Romeo and Juliet had certainly been performed by 1597,
when the first quarto was published. There are no surviving records
for any performances before the Restoration in 1660, but it is likely
that Romeo and Juliet was first acted by the Lord
Chamberlain’s Men at the Theatre
and then at the Curtain.
It has been suggested that Richard
Burbage may have played Romeo, with the boy actor Robert
Goffe as Juliet.
Publication in quarto and folio
Romeo and Juliet appeared in seven editions before 1642.
- First quarto, 1597. A ‘bad’ quarto, based on a text
reconstructed from memory by a group who knew the play on stage.
The text may have been one cut and adapted for performance. The
title-page refers to ‘L. Hunsdon his seruants’, the
name of Shakespeare’s company only until 16 March 1597.
- Second quarto, 1599. A ‘good’ quarto, probably printed
from Shakespeare’s foul papers, described on the title-page
as ‘Newly corrected, augmented, and amended’. The
first quarto was probably also used, perhaps to help interpret
the manuscript. The text is nearly half as long again as that
in the first quarto.
- Third quarto, 1609. Printed from the second quarto.
- Fourth quarto, . Printed from the third quarto, but the
first quarto was also used. The titlepage is undated, but modern
scholarship suggests the publication date of 1622. (Additional
copy of a variant, with ‘Written by W. Shake-speare’
on the title-page, from the Folger Shakespeare Library.)
- First folio, 1623. Printed from the third quarto, although a
number of passages follow the fourth quarto.
- Second folio, 1632. Printed from the first folio.
- Fifth quarto, 1637. Printed from the fourth quarto.
The first ‘bad’ quarto was probably printed between
late 1596 and March 1597, by the printers John Danter and Edward
Allde. Danter was raided by the Stationers’ Company and his
presses destroyed in February or March 1597, for printing books
without their authority. The second ‘good’ quarto was
printed by Thomas Creede for Cuthbert Burby in 1599. Burby transferred
his copyright in Romeo and Juliet to Nicholas Ling on 22 January
1607. Ling in his turn transferred the copyright to John Smethwick
on 19 November 1607. The third quarto did not appear until 1609,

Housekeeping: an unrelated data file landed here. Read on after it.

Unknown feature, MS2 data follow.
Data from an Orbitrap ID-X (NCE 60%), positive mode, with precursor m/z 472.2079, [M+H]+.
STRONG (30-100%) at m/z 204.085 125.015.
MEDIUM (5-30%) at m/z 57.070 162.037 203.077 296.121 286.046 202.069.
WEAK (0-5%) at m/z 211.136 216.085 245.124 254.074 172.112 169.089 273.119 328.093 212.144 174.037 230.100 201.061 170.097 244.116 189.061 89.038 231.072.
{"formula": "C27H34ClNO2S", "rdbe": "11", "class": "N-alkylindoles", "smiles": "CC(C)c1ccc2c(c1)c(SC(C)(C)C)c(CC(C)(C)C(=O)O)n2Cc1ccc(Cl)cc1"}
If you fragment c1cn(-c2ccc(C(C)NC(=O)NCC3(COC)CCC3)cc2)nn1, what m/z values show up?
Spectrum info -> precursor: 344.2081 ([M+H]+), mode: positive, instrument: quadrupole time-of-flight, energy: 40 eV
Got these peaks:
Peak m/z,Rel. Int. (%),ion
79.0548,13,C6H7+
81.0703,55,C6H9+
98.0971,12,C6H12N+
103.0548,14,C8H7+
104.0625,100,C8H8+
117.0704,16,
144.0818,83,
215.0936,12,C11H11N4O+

when it was printed by John Windet for John Smethwick. The fourth
quarto, printed for Smethwick by William Stansby, appeared in 1622.
John Smethwick also published the fifth quarto of 1637, printed
by R. Young.
Library copies of Romeo and Juliet contains detailed
bibliographic descriptions of all the quarto copies of the play.
Shakespeare may have known the story of Romeo and Juliet in several
versions for some years before he wrote his play. Two sources were
particularly important for its creation.
- Arthur Brooke, The Tragicall Historye of Romeus and Iuliet,
written first in Italian by Bandell (1562)
Titlepage. Arthur Brooke,
The Tragicall Historye of Romeus and Juliet, 1562. British
Library, Huth.34. Larger
- Geoffrey Chaucer, ‘Troilus and Criseyde’, in The
Workes of Geffrey Chaucer (1561)
Story of the play
Note: the links below will take you to the page in the quarto where
each act begins, according to standard modern editions. (The quartos
themselves have no act divisions.) The quarto shown for each play
is always the earliest in the Library's collection - unless it is
a 'bad' quarto in which case it is the earliest 'good' quarto.
Romeo and Juliet is set in Verona, where a feud between
the Montague and Capulet families often leads to violence.
(Prologue) The Chorus tells, briefly, the story of the play.
Romeo and Juliet, the story.
Arthur Brooke, The Tragicall Historye of Romeus and Iuliet,
1562. British Library, Huth.34, Sig. Para.4v. Larger
1) Young men belonging to the feuding families fight in the
streets, but are stopped by the Prince of Verona. Lord and Lady
Capulet consider a possible marriage between their only daughter
Juliet and the County Paris. They hold a banquet at their house
at which the two are to be introduced. Romeo, the only son of Lord
and Lady Montague, attends the banquet with his friends in disguise.
Romeo and Juliet meet and immediately fall in love. Lady Capulet’s
nephew, Tybalt, recognises Romeo and forces him to leave.
2) Romeo secretely enters the Capulets’ garden and sees
Juliet on her balcony. They reveal their mutual love and decide
to marry. The next day they meet at the cell of Friar Laurence,
and he marries them.
3) Tybalt meets Romeo in the street and picks a quarrel with
him. A fight begins, and as Romeo tries to stop it Tybalt fatally
stabs his friend Mercutio. Romeo avenges Mercutio’s death
by killing Tybalt. The Prince banishes Romeo from Verona. Romeo
and Juliet meet in secret for their wedding night, before Romeo
must leave for Mantua. Lord and Lady Capulet order Juliet to marry
4) Juliet visits Friar Laurence for help, and is given a sleeping
potion which will make her appear as if dead. The Friar sends to
Romeo to rescue Juliet. She takes the potion the day before she
must marry Paris.
5) Friar Laurence’s message to Romeo does not reach him.
Romeo learns instead of Juliet’s death, and immediately returns
to Verona. As he enters Juliet’s tomb, he meets Paris and
kills him. He finds Juliet, apparently dead, takes poison and dies.
She awakes and, finding Romeo dead beside her, kills herself with
a dagger. The Friar explains the story to the assembled Montagues
and Capulets, who end their feud and join in mourning their dead